• Once a decision is made, make sure he has a schedule that is easy to follow including regular visits from family and friends (if he is not living with you).
  • Don’t feel you must visit every single day…a day or two off a week is essential for your own mental health and sanity.
  • Don’t forget him when celebrate the holidays or take family vacations. He’s still a member of your family.
  • Make sure he feels welcomed no matter where he is.
  • Make sure he is able to maintain a regular medication schedule and doesn’t miss a dose.
  • Confirm if he is still keeping his medical appointments (doctor, dentist, and optometrist, etc.). You may even want to take him to his appointments, so you know what’s going on firsthand.
  • You might want to have him get a psychological evaluation or talk with a therapist transitions can sometimes be hard.
  • Help your father bring easy care and easy-dress clothing when he moves.
  • Stay reachable by mobile phone and see if someone else will visit him when you can’t.
  • Get to know the staff and make sure they know you. It will be important as your dad continues to need care and support. Facility staff and doctors may be more willing to help if they know you personally.
  • Don’t feel guilty. You are making the best decision you can and only have your dad’s best interest in mind.
  • Take time for yourself – “me time.” Get a manicure or pedicure, go to the movies, have a glass of wine.
  • Remember to let yourself off the hook for the decision you had to make or help your dad make. You made the best decision you could. Your dad’s welfare is important.

Again, know that you are not alone with this decision-making process. This can be a natural part of life. When you feel you can’t take care of a parent any longer, remember that you are trying to do what is best for your dad and yourself at the same time, and that’s OK. It will take a little time to adjust, so try to be patient.

What To Do When Aging Parents Won’t Follow Your Advice

What To Do When Aging Parents Won’t Follow Your Advice

If you’re struggling with aging parents who refuse help, you’re far from alone. According to a recent study conducted by Penn State University, a whopping 77% of adult children believe their parents are stubborn about taking their advice or getting help with daily tasks. Fortunately, the situation isn’t hopeless.

How do you get your aging parents to listen to you?

It’s not uncommon for adult children to make numerous suggestions about improving their parents’ quality of life only to consistently be turned down. Aging care and health professionals recommend the following steps to relieve the resentment and anxiety that can accompany caring for aging parents and loved ones:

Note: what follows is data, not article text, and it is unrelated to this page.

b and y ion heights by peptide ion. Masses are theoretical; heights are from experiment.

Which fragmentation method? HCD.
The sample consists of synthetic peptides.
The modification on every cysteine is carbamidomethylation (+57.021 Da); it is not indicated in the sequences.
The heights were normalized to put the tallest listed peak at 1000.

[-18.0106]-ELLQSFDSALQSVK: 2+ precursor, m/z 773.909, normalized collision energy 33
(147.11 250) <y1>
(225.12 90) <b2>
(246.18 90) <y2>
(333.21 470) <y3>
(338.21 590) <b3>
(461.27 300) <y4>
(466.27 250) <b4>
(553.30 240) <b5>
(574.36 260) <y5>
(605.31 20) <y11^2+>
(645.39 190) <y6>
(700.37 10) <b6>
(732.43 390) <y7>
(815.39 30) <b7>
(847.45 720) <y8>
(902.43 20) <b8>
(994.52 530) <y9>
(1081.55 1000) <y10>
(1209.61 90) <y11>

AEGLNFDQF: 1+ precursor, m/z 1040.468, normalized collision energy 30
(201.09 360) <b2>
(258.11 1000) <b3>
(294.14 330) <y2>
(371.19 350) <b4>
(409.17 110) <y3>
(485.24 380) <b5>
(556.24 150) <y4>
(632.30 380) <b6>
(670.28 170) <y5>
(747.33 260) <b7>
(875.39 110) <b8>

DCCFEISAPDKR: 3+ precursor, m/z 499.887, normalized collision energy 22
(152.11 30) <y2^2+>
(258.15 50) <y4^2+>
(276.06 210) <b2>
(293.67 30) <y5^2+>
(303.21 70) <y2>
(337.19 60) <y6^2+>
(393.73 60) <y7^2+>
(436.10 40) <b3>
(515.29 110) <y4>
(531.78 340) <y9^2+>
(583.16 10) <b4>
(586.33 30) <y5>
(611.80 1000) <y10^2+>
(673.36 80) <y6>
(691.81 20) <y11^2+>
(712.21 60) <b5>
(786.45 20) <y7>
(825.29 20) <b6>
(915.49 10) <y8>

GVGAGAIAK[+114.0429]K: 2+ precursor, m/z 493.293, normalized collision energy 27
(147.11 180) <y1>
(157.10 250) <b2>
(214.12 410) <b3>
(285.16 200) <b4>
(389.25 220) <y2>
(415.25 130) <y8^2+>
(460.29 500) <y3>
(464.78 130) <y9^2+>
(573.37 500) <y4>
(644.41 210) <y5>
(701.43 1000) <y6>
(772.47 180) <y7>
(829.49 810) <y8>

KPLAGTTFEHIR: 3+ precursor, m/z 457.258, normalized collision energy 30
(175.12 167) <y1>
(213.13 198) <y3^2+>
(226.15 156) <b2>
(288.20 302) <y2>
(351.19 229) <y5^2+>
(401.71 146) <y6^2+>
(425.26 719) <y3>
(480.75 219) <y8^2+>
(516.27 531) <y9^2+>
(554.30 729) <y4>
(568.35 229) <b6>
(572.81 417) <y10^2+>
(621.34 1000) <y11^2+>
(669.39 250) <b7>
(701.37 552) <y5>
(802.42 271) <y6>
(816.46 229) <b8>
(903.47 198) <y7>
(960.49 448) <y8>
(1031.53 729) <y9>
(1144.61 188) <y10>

• Try to understand the motivation behind their behavior

Aging is a difficult process for virtually everyone. Many older adults are living with dementia or mental health issues including anxiety and depression. Taking time to understand how your parents might be feeling can help you communicate with them better. Realizing that your parents’ autonomy is important to them can be beneficial. As your yourself some key questions about your loved one’s behavior:

Are their actions –

  • Due to force of habit?
  • To assert independence?
  • Due to depression?
  • Because they’re confused or have dementia?

What are they mostly afraid of?

Identifying the root cause, or causes, of your parents’ behavior can help you identify the best way to make positive changes.

  • Accept the situation

While you might wish you could control your elderly parents for their own good, the reality is you can’t force them to do anything. Your parents are adults with the right to make decisions even poor ones. Accepting this fact as hard as it is at times can help lower your stress and even improve your relationship with your mother and/or father.

  • Pick and choose your battles

People don’t respond well to nagging, real or perceived. In the long run, it might help your case to stop insisting your parents update their phones, join a fitness class, or complete other beneficial, but non-essential tasks. Instead, decide what issues are the most important and focus on them at least initially. Matters involving your parents’ safety, for instance, should take top priority. But remember, they’re much more likely to take your concerns seriously if you don’t bombard them with several at once, no matter how valid they may be.

  • Treat your aging parents like adults

While it may feel as if you and your parents have switched roles at times, they’re still your parents, and want to be treated with respect. Dealing with a stubborn parent is not the same as dealing with a stubborn child. Older people should be autonomous. When it comes to dealing with aging parents, remember this: above all, the goal is to help your parents receive the best care possible. Avoid infantilizing your parents! You’re much more likely to get positive results by treating your aging parents like the adults they are. This goes for simple tasks, such as helping your parents remember to take their medications, and harder tasks, like helping them get treatment for diabetes.

  • Ask them to do if for the kids (or grandkids)

If mom isn’t willing to change her behavior for herself, maybe she will for a loved one. Another approach to dealing with aging parents is to be direct about how it affects you. Communicate your worries to your parent and explain how your anxieties will be tempered if he or she follows your advice.

  • Find an outlet for your feelings.